In colonial America the Christmas season was celebrated as a month long array of merriment and festivities signaled by caroling, feasting, dances, foxhunts, and the firing of Christmas guns. Christmas on the colonial frontier would have been much different though, with only the simplest of pleasures being offered by the humble backwoods settlers. However, in contrast, the Carters would have displayed an opulence only seen in the finest homes of Williamsburg or Philadelphia.  

Spend a candlelit evening in the oldest frame house in Tennessee, decorated with bright greenery for the holidays.  Enjoy music, hot cider, and 18th century interpreters as they transport you to a Colonial American Christmas.  We look forward to your visit for this one-of-a-kind holiday gathering!

Tours are by registration only. A new tour starts every 20 minutes beginning at 6 p.m. The last tour starts at 8:40 p.m. Admission for adults is $7. Ages 7 to 17 to are $3 and ages 6 and under are free. You can register online at http://tnstateparks.com/parks/events/sycamore-shoals/.

For more information please contact Sycamore Shoals State Historic Park, located at 1651 W. Elk Avenue Elizabethton or call (423)543-5808. You can also visit www.tnstateparks.com/parks/about/sycamore-shoals, www.sycamoreshoalstn.org, or www.facebook.com/sycamoreshoals.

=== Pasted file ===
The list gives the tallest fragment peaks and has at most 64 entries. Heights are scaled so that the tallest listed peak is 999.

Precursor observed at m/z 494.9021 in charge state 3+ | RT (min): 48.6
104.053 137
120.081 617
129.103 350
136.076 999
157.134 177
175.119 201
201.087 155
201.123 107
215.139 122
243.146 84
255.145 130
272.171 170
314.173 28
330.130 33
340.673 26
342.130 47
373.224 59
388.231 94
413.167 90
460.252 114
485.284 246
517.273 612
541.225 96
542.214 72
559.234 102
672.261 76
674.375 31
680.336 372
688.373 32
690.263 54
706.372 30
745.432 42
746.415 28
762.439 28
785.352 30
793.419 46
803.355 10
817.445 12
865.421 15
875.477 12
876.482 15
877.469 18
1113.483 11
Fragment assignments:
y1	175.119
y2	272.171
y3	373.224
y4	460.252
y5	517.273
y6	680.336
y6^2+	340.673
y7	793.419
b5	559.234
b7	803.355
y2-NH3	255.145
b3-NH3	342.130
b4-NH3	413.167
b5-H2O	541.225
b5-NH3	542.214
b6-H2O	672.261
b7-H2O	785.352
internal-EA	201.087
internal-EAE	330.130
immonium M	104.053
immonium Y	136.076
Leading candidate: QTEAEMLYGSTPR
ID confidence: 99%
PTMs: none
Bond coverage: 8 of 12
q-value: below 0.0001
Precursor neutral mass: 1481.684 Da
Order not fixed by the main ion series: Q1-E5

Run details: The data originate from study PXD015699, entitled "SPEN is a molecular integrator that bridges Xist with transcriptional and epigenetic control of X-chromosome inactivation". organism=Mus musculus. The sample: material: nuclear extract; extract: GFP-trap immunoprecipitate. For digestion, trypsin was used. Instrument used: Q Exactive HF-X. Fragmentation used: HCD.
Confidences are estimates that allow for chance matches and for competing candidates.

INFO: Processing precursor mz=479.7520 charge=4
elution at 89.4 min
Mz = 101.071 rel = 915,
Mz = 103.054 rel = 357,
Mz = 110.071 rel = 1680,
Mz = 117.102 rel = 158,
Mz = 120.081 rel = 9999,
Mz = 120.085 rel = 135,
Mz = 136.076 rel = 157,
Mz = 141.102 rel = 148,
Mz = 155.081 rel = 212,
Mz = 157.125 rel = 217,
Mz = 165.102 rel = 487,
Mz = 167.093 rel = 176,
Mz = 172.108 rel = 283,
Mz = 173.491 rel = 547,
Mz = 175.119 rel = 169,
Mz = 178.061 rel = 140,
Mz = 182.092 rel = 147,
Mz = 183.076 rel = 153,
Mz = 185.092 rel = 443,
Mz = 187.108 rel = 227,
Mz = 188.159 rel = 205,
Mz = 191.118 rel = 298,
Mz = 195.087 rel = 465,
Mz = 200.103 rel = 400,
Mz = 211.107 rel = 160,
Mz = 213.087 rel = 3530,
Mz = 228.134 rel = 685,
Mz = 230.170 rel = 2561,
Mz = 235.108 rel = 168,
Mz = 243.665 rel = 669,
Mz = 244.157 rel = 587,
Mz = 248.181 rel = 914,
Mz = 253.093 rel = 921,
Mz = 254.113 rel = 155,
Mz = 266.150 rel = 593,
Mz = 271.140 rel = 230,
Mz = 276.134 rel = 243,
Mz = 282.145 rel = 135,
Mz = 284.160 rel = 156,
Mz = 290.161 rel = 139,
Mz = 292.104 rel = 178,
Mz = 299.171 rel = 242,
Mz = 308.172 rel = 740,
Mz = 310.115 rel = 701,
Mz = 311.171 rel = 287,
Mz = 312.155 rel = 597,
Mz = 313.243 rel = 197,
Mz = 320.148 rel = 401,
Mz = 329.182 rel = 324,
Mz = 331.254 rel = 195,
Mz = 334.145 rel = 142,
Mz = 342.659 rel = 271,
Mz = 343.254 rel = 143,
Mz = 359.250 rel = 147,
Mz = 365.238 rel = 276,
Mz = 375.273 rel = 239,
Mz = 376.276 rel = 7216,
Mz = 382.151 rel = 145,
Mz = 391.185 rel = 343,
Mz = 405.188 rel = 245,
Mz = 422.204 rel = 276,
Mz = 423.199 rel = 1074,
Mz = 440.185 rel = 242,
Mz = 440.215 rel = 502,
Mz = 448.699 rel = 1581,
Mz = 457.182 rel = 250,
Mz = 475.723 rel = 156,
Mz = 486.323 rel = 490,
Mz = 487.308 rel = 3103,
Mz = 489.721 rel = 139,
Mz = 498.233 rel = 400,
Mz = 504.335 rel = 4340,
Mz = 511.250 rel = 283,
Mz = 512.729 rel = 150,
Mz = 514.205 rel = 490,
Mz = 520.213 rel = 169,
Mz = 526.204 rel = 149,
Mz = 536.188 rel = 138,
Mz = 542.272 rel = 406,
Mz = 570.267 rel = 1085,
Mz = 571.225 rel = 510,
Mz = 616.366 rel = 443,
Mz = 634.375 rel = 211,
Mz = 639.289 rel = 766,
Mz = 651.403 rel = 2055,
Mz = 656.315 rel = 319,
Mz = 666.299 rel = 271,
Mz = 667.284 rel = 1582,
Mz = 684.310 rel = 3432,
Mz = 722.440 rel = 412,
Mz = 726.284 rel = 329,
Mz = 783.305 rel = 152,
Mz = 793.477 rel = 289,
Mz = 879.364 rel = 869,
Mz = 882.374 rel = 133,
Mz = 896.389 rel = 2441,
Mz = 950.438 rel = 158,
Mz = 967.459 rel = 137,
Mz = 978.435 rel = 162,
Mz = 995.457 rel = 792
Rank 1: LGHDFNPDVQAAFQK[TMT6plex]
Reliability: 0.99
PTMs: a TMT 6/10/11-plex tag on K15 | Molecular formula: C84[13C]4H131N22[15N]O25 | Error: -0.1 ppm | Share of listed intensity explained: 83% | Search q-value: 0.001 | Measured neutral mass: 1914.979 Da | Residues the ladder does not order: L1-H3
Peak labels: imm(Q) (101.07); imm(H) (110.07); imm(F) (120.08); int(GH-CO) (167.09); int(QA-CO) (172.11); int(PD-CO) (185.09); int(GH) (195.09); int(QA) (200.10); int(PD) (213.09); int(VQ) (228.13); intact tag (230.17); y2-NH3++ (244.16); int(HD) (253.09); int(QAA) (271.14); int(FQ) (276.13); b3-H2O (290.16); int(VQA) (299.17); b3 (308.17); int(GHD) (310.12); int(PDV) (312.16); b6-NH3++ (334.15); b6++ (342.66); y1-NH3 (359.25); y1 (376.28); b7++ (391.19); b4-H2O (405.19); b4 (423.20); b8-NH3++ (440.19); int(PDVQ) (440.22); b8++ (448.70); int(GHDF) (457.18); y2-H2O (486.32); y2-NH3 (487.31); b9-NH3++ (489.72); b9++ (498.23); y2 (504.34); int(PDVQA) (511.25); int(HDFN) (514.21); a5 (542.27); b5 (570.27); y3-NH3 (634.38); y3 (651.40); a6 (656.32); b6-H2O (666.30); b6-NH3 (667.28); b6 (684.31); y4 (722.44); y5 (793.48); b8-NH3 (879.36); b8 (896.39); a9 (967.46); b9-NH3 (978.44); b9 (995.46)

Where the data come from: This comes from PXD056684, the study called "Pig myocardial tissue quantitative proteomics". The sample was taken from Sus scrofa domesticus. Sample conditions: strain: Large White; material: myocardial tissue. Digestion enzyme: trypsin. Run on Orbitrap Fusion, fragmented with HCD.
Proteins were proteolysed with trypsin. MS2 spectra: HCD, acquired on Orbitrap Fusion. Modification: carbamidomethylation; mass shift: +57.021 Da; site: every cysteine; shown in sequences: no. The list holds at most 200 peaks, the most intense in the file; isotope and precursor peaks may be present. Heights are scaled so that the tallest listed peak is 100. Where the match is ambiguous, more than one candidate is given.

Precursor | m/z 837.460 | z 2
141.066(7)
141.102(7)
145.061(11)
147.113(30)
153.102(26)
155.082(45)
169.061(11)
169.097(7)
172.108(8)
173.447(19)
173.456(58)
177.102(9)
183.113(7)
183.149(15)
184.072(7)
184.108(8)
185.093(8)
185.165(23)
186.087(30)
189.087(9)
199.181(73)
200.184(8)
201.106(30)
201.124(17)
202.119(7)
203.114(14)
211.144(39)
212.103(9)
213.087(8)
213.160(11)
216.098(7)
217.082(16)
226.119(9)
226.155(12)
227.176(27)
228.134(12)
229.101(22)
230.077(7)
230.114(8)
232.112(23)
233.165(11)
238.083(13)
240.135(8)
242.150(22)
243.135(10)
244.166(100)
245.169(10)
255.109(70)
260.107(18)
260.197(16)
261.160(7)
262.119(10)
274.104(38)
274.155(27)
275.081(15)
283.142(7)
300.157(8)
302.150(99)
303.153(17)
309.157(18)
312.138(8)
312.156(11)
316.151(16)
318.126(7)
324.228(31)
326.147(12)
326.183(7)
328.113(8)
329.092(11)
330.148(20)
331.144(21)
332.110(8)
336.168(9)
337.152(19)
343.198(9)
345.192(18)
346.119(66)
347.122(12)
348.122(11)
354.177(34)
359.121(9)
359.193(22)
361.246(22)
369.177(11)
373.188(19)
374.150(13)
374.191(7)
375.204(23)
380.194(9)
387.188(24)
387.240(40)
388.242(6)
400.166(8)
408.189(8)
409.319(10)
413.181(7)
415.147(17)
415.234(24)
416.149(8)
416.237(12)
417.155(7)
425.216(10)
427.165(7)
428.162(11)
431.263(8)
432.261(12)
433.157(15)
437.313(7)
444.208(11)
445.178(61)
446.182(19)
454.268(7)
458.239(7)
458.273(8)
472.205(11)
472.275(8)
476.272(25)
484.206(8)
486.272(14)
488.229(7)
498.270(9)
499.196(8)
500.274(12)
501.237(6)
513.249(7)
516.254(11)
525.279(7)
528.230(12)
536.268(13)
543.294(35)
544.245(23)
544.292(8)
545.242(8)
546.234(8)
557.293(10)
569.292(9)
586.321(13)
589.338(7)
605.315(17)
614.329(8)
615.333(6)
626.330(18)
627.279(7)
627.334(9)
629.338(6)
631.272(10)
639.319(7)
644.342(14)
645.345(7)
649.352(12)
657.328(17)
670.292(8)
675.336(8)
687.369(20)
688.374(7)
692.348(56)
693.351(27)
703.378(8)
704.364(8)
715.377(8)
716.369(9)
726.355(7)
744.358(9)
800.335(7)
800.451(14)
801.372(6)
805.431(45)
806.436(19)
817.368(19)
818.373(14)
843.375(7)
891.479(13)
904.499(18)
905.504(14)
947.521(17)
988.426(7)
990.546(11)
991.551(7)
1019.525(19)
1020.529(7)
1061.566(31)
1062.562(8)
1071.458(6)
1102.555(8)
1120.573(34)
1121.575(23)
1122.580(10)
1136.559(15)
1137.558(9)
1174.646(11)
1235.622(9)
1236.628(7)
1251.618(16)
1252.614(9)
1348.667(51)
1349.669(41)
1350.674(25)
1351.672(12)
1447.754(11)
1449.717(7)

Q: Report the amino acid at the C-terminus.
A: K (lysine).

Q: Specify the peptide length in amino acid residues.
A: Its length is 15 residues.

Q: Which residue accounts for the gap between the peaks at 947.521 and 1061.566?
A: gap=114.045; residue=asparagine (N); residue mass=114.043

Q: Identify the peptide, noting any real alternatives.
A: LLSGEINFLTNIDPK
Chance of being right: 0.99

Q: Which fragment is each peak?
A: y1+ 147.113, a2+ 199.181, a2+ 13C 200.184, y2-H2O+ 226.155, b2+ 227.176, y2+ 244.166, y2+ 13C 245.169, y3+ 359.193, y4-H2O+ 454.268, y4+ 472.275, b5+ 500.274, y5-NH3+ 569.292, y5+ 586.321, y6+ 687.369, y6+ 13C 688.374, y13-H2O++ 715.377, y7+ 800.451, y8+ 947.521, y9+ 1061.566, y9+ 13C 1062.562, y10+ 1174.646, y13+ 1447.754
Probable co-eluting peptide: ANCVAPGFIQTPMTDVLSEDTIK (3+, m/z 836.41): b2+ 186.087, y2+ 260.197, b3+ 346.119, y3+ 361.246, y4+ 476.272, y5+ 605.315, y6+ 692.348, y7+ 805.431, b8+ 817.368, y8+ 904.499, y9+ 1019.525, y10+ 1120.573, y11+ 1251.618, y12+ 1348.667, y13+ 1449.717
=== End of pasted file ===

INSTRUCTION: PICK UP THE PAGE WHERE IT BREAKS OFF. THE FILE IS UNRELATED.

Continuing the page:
Local author turns pages of history

Daniel Boone escorts settlers through Cumberland Gap.


The Watauga Association (1772) was the outgrowth of a desire for self-government and the craving for law and order. Here in the very forefront of the advance of civilization, it was so far from the authorities of constituted government in North Carolina, that it took weeks of wilderness travel to keep in touch.  For the protection of these brave pioneers, it was necessary that they have some local form of government and this Association was their answer to this need.

    In connection with this settlement we hear of the glowing deeds of James and Charles Robertson and John Sevier.  [The year] 1776 found the inhabitants of Washington District, Watauga Settlement, petitioning the Provincial Council of North Carolina that they be “annexed” to North Carolina.

Ramsey, that renowned historian of our state, makes this statement concerning the District. “The name Washington District, being in the petition itself, must have been assumed by the people petitioning, and was probably suggested by John Sevier, who, during his residence at Williamsburg, had doubtless known Col. George Washington, now the commander-in-chief of the American Army.  It is not known to this writer that the authorities or people of any other province had previously honoured Washington by giving his name to one of it’s towns or districts – a district, too, of such magnificent dimensions, extending from the Allegheny Mountains to the Mississippi … The pioneers of Tennessee were, probably, the first thus to honour Washington.”

In 1777, the North Carolina Assembly changed the district into a county of the same name, still retaining the boundaries of our state.  But these pioneers who had long cherished a dream of independence and entirely separate government began to grow restless and were not quite satisfied with the rule of their mother state.  And again, the close of the Revolutionary War found North Carolina in an impoverished condition.